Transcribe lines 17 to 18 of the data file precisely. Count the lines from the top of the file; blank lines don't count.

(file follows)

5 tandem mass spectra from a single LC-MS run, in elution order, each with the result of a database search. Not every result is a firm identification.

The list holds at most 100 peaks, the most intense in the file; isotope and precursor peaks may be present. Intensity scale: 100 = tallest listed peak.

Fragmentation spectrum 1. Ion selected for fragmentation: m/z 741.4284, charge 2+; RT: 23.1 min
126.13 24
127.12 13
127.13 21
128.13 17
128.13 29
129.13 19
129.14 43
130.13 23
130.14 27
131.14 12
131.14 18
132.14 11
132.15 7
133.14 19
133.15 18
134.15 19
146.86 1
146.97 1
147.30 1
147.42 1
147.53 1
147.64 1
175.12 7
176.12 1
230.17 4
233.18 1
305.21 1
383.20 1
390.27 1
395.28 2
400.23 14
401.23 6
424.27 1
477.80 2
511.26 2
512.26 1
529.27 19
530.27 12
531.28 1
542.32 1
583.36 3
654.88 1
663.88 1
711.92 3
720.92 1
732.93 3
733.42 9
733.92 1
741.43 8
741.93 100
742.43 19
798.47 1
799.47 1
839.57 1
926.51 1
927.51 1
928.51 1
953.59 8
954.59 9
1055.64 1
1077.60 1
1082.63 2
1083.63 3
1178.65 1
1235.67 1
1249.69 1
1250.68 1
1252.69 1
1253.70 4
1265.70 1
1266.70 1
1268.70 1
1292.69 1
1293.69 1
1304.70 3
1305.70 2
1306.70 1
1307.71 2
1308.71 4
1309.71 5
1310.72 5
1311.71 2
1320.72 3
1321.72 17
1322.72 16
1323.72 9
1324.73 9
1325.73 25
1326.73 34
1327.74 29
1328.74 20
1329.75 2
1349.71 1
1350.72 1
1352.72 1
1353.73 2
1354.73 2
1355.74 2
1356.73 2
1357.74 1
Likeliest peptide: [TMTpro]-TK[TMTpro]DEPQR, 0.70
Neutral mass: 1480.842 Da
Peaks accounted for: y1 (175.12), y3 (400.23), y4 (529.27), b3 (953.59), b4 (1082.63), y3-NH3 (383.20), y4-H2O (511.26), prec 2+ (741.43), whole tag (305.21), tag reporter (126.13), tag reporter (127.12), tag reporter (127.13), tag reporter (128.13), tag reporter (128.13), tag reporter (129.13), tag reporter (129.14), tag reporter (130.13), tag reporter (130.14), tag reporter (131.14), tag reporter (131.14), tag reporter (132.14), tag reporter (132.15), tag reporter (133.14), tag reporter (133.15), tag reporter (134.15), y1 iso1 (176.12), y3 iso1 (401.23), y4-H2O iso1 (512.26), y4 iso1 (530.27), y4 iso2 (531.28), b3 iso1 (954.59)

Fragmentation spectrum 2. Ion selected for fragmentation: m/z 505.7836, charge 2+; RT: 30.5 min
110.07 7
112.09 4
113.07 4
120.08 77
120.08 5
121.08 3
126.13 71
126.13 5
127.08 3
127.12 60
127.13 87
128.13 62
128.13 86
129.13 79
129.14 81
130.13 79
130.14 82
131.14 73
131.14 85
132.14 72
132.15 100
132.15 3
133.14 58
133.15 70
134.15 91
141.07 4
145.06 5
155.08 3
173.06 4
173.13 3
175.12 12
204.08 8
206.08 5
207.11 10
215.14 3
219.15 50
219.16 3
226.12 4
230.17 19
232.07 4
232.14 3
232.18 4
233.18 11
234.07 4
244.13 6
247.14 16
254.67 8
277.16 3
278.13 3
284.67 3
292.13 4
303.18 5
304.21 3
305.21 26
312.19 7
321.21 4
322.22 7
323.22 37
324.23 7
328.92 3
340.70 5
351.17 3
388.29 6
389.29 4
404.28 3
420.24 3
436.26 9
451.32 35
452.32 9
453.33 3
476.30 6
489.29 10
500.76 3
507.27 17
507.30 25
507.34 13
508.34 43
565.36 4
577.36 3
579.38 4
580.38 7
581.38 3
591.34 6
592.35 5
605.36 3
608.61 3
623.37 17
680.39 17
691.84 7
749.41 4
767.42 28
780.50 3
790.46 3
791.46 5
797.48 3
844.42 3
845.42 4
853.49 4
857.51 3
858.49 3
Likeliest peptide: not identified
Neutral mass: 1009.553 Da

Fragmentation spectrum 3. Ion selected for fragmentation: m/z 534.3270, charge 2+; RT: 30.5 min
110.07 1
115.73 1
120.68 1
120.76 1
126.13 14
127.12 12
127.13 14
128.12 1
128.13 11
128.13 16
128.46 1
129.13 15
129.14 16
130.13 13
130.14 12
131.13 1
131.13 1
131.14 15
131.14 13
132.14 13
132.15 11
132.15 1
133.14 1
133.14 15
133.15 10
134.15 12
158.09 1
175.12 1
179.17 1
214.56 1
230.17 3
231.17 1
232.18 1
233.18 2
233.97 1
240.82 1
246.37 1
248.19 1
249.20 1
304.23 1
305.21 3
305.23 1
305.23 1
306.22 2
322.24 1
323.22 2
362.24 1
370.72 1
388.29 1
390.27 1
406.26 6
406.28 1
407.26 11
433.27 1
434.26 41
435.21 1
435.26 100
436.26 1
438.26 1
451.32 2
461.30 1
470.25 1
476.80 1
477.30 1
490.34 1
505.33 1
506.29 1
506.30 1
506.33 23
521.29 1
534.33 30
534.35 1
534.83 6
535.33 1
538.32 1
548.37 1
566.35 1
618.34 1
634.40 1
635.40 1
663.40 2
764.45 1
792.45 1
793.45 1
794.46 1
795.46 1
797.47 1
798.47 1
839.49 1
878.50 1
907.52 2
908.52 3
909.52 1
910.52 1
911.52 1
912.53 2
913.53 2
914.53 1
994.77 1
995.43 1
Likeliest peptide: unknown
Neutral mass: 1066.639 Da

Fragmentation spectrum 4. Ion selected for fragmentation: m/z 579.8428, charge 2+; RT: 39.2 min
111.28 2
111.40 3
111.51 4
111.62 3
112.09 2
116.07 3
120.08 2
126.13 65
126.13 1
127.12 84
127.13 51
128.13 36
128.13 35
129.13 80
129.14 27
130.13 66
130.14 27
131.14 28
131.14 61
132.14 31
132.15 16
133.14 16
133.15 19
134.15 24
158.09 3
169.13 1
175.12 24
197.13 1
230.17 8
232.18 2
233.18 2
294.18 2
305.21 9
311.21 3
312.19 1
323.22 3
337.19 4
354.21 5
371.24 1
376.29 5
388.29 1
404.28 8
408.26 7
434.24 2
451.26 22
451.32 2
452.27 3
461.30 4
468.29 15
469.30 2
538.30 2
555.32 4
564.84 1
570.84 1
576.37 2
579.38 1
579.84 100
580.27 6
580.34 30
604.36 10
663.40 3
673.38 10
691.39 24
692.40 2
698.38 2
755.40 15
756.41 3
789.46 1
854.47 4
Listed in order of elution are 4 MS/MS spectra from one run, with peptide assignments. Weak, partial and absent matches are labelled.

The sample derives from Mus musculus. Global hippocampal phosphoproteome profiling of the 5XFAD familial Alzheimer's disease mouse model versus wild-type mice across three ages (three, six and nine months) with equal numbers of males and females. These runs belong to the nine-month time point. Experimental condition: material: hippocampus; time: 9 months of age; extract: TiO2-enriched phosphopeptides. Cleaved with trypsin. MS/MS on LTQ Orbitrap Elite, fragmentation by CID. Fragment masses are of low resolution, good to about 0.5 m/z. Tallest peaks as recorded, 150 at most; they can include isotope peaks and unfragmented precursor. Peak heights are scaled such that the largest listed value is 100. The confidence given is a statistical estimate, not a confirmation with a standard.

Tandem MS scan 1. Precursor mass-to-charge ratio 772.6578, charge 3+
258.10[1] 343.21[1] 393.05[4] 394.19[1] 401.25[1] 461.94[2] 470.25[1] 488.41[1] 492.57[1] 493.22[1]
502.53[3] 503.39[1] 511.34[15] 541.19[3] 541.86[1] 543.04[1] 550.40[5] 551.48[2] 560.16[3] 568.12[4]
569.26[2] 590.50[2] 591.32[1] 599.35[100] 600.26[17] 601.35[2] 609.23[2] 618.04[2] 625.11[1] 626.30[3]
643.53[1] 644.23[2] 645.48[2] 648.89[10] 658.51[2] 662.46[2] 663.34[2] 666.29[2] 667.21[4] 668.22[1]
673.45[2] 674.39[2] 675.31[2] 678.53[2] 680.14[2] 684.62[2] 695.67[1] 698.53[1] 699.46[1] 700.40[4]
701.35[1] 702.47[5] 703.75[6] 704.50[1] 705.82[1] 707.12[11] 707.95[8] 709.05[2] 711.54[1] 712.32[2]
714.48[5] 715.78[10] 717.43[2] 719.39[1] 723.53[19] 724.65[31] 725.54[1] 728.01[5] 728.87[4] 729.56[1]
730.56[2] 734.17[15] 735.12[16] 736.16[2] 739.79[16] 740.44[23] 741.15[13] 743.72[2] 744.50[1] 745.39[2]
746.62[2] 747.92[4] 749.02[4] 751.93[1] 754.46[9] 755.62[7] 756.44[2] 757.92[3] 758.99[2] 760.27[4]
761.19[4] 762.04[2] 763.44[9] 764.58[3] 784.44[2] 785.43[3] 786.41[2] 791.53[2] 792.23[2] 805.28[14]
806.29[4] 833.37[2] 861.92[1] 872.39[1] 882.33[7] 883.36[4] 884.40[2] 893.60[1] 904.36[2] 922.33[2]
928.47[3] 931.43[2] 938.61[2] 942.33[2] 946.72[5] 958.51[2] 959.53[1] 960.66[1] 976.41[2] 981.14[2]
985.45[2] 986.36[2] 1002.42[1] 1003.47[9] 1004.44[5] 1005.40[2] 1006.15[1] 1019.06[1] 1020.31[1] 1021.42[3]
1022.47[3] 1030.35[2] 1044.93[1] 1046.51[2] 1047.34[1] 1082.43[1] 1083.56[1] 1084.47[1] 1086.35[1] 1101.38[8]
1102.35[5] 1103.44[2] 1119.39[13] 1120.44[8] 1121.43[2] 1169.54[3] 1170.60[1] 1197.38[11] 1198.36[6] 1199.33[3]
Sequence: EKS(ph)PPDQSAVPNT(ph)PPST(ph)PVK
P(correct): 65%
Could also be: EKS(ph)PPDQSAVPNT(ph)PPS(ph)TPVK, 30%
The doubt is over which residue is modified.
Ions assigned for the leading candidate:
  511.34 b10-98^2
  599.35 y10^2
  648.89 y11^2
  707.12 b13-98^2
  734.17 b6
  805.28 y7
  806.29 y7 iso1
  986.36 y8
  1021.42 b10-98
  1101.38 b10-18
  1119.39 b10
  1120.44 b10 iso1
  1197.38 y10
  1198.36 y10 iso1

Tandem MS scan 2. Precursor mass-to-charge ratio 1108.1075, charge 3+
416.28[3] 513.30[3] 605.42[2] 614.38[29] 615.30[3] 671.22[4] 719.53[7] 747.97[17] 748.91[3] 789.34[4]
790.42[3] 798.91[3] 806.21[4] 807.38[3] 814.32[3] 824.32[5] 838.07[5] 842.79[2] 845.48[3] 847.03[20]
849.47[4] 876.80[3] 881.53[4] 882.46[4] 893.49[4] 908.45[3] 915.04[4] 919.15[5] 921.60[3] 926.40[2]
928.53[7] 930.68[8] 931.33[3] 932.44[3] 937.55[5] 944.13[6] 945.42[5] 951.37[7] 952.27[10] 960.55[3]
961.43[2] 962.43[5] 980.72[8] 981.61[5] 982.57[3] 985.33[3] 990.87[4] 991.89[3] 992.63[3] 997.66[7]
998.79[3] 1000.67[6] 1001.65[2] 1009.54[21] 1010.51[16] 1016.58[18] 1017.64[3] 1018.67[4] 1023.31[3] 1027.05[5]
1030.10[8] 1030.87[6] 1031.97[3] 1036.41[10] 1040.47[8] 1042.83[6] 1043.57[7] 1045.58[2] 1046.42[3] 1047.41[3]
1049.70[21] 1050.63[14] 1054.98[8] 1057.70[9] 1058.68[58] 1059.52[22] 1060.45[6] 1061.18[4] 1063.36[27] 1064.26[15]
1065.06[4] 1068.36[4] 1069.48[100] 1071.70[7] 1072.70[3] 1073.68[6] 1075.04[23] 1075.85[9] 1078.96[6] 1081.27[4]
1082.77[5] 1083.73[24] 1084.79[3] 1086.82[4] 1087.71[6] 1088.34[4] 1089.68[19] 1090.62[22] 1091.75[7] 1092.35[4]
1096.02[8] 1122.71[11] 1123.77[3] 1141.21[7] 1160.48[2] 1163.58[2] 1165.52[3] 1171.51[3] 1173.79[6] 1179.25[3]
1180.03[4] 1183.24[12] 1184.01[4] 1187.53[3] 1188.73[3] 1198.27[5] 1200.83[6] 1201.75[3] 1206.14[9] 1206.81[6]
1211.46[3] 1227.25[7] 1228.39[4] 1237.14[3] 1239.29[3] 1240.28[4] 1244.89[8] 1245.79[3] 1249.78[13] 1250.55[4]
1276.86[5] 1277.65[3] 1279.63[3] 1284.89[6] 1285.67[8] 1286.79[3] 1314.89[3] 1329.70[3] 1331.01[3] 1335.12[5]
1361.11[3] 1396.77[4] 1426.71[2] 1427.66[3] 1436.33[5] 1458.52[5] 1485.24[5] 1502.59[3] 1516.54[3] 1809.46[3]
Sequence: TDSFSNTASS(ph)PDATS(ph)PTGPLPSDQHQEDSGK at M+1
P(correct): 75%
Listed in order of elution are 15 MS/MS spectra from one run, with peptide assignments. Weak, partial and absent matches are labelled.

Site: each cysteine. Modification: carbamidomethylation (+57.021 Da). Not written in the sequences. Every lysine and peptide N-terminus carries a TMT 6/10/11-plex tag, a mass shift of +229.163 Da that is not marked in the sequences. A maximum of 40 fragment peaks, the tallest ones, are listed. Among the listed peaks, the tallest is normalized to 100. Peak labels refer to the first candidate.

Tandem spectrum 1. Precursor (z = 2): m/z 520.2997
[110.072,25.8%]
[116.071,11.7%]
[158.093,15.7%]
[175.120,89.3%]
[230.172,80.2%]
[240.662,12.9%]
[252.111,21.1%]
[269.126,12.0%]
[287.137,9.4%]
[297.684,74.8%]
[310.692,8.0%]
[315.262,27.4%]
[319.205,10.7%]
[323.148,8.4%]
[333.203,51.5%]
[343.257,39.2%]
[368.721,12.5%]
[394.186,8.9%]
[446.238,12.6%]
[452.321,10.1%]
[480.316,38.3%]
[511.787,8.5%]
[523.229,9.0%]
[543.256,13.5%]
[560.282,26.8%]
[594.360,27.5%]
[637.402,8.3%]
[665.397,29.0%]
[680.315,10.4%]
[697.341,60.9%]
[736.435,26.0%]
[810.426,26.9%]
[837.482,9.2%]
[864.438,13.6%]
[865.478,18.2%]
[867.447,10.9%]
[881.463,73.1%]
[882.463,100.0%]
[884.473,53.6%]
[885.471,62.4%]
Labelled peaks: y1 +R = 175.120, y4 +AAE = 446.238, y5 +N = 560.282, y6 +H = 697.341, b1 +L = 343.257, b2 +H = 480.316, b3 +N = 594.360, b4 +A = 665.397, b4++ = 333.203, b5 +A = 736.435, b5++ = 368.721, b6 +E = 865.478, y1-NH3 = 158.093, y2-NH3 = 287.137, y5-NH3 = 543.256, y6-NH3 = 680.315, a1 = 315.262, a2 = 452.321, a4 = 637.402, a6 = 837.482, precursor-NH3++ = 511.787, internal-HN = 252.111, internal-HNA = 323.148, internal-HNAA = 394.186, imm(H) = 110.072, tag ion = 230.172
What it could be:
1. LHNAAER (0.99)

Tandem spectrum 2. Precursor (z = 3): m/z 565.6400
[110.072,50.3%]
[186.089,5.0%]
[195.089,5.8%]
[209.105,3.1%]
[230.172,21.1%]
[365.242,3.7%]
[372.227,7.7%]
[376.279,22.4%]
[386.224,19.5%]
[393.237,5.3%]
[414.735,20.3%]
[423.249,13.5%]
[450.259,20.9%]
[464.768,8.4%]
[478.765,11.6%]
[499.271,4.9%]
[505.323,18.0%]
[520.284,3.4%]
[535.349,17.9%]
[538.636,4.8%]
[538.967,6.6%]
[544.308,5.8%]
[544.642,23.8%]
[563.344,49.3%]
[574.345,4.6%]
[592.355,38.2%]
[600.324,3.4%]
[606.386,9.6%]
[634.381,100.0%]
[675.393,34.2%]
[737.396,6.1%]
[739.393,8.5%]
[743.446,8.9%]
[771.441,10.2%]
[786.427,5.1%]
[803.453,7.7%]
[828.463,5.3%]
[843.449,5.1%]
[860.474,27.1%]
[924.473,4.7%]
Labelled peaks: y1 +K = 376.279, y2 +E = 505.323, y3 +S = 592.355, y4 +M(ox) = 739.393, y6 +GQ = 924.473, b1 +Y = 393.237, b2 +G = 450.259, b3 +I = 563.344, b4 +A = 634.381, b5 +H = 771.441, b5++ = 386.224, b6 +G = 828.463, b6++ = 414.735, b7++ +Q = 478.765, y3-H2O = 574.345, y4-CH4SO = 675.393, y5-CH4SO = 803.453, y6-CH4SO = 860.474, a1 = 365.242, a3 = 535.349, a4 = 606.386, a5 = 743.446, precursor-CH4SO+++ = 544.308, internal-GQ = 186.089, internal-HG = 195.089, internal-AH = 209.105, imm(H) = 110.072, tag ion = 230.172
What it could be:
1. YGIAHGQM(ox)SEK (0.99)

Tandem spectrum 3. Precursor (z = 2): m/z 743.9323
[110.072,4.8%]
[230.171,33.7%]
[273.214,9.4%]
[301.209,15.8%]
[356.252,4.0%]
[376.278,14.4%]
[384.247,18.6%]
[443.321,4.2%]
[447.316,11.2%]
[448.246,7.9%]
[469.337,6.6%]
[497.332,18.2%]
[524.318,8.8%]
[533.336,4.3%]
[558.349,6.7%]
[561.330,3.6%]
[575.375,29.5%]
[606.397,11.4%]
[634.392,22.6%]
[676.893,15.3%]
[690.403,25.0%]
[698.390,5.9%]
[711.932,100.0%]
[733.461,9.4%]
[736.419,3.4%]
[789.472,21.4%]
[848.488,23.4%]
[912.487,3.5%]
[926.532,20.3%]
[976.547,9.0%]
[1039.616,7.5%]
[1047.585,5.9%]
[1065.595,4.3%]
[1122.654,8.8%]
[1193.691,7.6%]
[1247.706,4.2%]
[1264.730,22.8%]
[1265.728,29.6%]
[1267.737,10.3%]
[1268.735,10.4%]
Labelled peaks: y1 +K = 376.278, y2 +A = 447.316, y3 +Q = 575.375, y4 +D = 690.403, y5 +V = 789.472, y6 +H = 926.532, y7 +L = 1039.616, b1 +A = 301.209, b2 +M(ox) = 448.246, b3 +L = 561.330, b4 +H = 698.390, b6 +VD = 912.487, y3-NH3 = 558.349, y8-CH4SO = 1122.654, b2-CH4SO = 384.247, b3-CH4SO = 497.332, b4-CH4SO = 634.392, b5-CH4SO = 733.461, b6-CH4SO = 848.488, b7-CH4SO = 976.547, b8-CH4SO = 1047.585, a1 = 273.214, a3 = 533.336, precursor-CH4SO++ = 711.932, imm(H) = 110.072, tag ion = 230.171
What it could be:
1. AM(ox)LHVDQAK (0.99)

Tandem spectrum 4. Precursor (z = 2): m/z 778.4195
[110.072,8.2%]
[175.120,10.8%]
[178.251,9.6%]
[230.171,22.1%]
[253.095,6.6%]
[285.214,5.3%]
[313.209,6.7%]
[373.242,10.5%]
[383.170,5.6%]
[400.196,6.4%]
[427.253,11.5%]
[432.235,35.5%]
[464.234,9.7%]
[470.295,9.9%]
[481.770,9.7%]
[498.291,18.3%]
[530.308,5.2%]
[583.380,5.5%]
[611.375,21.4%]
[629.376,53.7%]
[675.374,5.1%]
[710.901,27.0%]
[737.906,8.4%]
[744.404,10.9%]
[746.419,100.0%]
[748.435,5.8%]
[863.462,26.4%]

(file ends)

133.14 19
133.15 18